The recent NewFronts sparked a lot of interest and subsequent debate about the value of digital video advertising. It was exciting to read about all of the publisher presentations and hear about the parties. Apparently Snoop Dogg was in the house.
Post hysteria and hangovers, two “open letters” appeared in the digital advertising trades. The first was from a group of high profile digital buying directors. They shared succinct points for “publishers” to consider in order for digital video advertising to improve and prosper. Immediately responding to this letter with an “open letter” of his own was IAB President-CEO Randall Rothenberg. He outlined his comfort with what these buyers were looking to achieve while adding to the dialogue with forward thinking initiates of his own.
Both letters were incredibly well written, both made so much sense, and both reminded me of how much we talk to each other and how little we listen to the consumers we are meant to serve. As it were, I stumbled across this “open letter” to buyers and sellers of digital video advertising from the consumer who is supposed to be watching all this stuff.
Dear Internet Advertising People;
We don’t pretend to understand your business but we do understand you want us to watch digital video content and that, in order for this content to be “free,” there will be some form of advertising to deal with.
Now we would like you to understand a few things about us.
1. First, the Internet ain’t free.
We pay a lot of money to access the Internet and although the individual publishers we visit don’t get our money directly, it doesn’t mean we are not spending any. So to make business decisions on the assumption that ads are an accepted part of this exchange for content, because the “Internet is free to us” is misconceived at worst, and disingenuous at best.
2. Pre-roll ads are the same to us as pop-ups.
We see ads two ways; either they are the ones we see and then ignore or they are the ads that act like a spoiled five-year-old who inappropriately hijacks our attention. Sure we give the latter our time but only enough to scold them.
Any parent who knows this feeling understands how we consumers feel about ads that appear before the digital video content we made a choice to watch begins. You’re hijacking our attention, not earning it.
Television has it right. We love our TV shows because over time we learned to love the characters in them. So we sit on our couches drinking in the content until we are drunk with anticipation on what will happen next. Then a commercial break occurs. We might change the channel, but there is no way we are staying anywhere else for any significant amount of time and risk missing when our show returns. So many of us end up staying put and watching the ads.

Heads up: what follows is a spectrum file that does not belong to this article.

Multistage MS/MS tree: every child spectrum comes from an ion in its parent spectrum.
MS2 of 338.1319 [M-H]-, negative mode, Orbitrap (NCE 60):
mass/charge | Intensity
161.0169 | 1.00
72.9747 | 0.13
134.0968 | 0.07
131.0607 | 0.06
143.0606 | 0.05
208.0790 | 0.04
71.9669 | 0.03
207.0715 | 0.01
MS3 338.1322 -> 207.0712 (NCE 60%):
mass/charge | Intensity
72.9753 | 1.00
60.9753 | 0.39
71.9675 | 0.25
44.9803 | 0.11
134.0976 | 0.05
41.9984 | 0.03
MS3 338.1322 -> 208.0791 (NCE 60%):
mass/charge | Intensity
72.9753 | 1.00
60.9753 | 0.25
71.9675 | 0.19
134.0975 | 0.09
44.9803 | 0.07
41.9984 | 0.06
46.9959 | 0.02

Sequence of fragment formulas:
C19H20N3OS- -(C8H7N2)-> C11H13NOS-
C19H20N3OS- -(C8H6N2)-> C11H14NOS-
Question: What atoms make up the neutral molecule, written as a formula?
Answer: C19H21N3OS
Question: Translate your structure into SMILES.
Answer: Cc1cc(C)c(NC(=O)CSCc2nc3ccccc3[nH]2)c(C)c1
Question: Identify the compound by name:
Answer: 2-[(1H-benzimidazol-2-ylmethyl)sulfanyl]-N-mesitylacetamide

Digital video content has not earned our passionate attention yet because we don’t know your characters well enough. Asking us to watch an advertisement first, and then stick around to meet them starts this relationship you want us to build on the wrong foot. It also invites and incites us to abandon ever meeting them in the first place.
Think of it more simply; who benefits most from a pre-roll ad? You guys. Who benefits most from a commercial break after we get to view a portion of the content we chose to watch? We do. When you show ads before content starts instead of during it (or after for short-form videos), you’re placing our needs so obviously behind yours that we will resent you. It’s not more complicated than that. Any research that says otherwise doesn’t source enough common sense.
3. Video auto-play with sound.
When this happens, we must work very hard at restraining ourselves from yelling at you from the top of our lungs, but for sure, you are going to your room for a time out.
Finally, we want you to understand one more thing about us; we are not dummies. We don’t buy things just because we saw your ads. Do media buyers buy advertising from sites because they saw the publisher’s ads while reading MediaPost? When was the last time you bought something in your personal life because you saw an ad? Our buying decisions are like yours; they are based on conscious and subconscious instincts based on a lifetime of experiences – not ads.
Would love to write more but I am getting ready to host a party for the final episode of “The Office.” I hope the ads are good too.